Tuesday 7th July
Today we entered the maelstrom of the eternal city in a period of a record breaking heatwave.
We ventured outside our safe haven hotel in suburban Marconi to the Rome underground, five stops on a very crowded train and walking out of the Colosso station to be looking straight at the Colosseum and the Constantine Arch ( in amazing condition compared with the rest of Roman ruins because of Constantine’s decision at the Milvian Bridge to see the cross of Christian faith as they way forward for the Roman Empire. Christian leaders made sure the arch was kept in good nick!)
As usual we boarded the hop on/off bus around Rome, this time in 35 degree heat and fierce Rome traffic. Again we were reminded how amazing this city is..mixing up C21st buildings and technology with archaelogical ruins well over two millennia years old.
We spent much of our time today, after a city circuit on the red bus, at the Capitoline Museums where a highlight was a special showing of a much discussed self -portrait by Leonardo Da Vinci under strict security and lighting. This frail parchment portrait, now quite faint, is disputed by the experts as a self-portrait because of the similarity with other portraits of famous philosophers and suggesting that Leonardo was deliberately setting himself up as their successor. It was nevertheless a powerful presentation.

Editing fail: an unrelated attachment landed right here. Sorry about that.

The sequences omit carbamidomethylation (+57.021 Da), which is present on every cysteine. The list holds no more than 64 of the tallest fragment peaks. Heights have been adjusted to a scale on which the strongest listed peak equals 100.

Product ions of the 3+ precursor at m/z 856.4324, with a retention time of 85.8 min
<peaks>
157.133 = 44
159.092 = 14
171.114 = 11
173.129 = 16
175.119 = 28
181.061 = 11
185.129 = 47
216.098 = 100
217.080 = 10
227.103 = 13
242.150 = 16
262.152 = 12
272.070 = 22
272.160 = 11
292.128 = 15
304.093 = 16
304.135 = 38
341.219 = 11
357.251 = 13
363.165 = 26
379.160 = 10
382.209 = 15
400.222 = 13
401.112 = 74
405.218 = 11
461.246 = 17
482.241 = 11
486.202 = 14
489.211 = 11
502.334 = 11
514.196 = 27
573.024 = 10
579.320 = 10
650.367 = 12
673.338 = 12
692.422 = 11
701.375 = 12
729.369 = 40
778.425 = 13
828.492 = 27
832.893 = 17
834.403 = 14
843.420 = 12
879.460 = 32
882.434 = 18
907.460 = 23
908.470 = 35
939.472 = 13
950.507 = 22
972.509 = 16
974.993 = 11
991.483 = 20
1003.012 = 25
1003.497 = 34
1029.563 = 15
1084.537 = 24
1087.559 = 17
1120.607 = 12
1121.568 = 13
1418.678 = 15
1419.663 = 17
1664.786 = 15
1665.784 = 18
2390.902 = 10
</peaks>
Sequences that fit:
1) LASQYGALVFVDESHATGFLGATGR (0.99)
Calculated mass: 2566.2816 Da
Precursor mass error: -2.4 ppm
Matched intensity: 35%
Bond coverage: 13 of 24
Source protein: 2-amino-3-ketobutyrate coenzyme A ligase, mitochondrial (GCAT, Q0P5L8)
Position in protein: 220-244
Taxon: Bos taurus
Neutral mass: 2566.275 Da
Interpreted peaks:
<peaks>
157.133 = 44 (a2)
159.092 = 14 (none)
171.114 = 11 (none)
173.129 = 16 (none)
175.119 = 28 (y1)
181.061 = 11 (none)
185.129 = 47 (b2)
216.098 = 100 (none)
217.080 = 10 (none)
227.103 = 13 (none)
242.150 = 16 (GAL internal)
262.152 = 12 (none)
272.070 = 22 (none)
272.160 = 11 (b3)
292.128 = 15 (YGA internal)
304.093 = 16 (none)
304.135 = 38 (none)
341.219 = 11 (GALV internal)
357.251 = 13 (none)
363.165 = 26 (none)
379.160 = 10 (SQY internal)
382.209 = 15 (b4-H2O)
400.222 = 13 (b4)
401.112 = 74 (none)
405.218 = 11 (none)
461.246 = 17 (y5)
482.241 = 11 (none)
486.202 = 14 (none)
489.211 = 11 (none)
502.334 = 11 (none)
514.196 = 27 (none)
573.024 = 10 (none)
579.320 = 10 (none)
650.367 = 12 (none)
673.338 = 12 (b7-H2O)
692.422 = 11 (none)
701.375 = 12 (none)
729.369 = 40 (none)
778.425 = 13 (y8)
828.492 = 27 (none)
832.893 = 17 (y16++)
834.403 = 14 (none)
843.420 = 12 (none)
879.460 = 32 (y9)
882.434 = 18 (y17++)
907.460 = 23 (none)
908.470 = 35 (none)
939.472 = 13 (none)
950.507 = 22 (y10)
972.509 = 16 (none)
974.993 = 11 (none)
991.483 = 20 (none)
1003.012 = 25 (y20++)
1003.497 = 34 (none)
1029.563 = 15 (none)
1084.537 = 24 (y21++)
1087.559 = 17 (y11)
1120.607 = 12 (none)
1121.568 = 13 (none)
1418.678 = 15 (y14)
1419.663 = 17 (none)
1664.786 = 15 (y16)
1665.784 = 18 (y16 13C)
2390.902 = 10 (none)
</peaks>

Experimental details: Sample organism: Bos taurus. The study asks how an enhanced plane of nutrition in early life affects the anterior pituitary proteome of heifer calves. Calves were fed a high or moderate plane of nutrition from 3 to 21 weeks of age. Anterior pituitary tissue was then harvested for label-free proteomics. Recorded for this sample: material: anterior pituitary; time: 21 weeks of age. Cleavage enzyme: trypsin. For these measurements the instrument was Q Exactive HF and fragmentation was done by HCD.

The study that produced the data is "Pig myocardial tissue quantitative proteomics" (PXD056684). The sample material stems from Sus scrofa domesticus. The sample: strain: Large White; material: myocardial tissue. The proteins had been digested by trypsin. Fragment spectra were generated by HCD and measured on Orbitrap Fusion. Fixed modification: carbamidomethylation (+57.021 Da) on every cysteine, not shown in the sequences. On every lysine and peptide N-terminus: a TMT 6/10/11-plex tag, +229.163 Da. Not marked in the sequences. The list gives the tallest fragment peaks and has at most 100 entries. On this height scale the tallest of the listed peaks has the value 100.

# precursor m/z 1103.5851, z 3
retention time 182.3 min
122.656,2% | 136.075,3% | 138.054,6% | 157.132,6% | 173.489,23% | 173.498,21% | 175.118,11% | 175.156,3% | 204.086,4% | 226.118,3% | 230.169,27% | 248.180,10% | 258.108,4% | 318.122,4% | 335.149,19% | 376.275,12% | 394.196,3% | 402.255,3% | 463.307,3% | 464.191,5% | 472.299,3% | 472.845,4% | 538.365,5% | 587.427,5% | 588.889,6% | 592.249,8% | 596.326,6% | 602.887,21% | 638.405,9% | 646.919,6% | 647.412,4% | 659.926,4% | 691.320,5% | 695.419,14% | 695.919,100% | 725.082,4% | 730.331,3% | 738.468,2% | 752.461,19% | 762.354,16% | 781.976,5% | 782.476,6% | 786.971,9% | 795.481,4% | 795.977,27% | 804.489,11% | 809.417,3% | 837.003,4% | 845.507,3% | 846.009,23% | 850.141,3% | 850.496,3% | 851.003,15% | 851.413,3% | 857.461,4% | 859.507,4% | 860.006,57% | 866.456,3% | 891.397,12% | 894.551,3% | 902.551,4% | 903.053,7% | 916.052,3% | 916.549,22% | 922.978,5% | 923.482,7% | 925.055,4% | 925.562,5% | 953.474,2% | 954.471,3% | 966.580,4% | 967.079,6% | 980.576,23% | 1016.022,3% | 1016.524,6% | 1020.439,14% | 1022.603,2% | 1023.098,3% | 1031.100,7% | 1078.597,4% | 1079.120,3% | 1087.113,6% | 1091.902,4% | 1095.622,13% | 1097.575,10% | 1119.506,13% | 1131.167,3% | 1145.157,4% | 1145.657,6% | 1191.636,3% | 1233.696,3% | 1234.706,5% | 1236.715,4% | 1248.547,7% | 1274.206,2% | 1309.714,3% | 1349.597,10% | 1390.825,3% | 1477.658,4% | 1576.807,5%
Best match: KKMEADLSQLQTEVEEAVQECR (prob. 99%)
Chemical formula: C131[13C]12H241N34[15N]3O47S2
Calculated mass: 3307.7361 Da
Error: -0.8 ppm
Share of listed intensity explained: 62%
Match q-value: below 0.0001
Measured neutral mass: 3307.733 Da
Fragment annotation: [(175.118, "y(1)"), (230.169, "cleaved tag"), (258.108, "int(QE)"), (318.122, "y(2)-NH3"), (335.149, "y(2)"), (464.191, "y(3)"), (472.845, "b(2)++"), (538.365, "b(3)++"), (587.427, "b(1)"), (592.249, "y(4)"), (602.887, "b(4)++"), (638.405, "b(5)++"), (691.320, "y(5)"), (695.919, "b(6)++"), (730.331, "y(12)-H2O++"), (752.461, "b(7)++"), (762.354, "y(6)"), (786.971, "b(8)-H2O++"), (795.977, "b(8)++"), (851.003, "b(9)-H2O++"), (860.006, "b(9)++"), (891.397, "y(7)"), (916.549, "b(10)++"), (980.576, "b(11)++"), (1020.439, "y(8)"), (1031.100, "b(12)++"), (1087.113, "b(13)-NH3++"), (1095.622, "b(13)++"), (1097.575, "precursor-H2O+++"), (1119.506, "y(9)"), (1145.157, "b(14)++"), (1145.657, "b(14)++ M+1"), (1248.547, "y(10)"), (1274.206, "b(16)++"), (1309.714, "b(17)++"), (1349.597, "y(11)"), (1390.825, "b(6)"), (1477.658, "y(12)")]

The museums of the Capitolene Hill looking out over the forum of Roman ruins contain an amazing collection of sculptures, coins, jewellery, Renaissance paintings and ancient pottery especially early Greek pottery. The “Hall of Triumphs” contains the Spinario – a life size sculpture of a young boy removing a thorn from his foot as well as the “Capitolene Brutus” a C5th sculpture of a very fierce gentleman. So many highlights including the famous sculpure of the “Capitoline shewolf ” suckling Romulus and Remus..mythological founders of Rome; the remarkable life size statue of Marcus Aurelius on horseback, and exceptional paintings including the controversial quite sensuous Caraveggio painting of a young John the Baptist as well as many other Italian Renaissance artists as well as a Rubens painting of the birth of the mythological Romulus and Remus. The Museum itself is an archaeological dig and the presentation of this area was also a highlight. All of the ceilings of the Renaissance Palace have been restored with remarkable effect and the entire collection would be a week’s study not just the four hours we gave to it.